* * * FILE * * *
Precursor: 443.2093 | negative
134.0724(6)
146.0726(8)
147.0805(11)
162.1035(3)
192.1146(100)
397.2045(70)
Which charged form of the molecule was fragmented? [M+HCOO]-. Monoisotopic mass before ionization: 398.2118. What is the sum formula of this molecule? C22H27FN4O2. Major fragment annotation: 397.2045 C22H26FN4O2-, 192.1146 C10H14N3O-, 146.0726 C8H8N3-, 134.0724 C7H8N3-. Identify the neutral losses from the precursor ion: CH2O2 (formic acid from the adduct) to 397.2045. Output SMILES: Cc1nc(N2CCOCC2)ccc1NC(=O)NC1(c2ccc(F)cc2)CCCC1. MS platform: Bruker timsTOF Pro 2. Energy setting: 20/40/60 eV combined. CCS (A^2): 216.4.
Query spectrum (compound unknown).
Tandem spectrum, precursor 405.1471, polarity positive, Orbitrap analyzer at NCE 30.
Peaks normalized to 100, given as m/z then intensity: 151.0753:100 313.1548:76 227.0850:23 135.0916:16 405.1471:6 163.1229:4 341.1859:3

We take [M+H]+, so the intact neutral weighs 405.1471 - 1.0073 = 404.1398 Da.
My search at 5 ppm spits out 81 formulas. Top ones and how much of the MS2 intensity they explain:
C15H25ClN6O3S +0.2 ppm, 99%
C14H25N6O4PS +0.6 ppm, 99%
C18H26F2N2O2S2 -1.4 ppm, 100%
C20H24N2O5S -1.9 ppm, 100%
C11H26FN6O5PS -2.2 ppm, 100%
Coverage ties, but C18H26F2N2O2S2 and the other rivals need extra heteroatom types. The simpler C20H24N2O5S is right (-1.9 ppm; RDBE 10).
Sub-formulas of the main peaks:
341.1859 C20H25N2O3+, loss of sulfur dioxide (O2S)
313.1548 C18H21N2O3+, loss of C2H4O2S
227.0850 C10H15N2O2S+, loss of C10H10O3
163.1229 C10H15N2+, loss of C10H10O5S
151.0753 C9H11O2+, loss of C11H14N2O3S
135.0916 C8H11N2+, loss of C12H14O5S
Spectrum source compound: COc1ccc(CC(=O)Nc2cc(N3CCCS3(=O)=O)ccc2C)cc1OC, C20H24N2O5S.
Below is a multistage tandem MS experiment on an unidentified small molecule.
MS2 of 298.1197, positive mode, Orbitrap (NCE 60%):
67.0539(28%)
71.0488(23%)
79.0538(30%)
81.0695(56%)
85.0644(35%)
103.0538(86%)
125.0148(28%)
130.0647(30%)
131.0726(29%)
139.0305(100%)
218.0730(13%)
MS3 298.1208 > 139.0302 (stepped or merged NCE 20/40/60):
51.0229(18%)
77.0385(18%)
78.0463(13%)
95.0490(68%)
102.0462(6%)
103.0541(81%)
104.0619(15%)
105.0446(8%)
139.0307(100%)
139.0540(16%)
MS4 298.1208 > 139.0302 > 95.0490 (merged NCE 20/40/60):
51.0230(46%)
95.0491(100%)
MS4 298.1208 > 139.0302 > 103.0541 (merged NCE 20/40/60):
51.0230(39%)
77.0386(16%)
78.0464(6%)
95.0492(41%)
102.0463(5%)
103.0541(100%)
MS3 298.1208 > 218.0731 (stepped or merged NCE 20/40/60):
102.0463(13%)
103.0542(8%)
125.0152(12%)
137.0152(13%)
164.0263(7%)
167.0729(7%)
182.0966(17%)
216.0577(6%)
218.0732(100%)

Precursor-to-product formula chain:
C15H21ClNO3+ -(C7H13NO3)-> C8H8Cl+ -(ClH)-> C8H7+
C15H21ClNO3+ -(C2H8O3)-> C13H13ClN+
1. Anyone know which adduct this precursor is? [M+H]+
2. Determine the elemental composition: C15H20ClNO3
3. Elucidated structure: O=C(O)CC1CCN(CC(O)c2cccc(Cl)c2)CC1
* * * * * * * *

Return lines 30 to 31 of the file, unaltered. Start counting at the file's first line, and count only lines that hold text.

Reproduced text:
67.0539(28%)
71.0488(23%)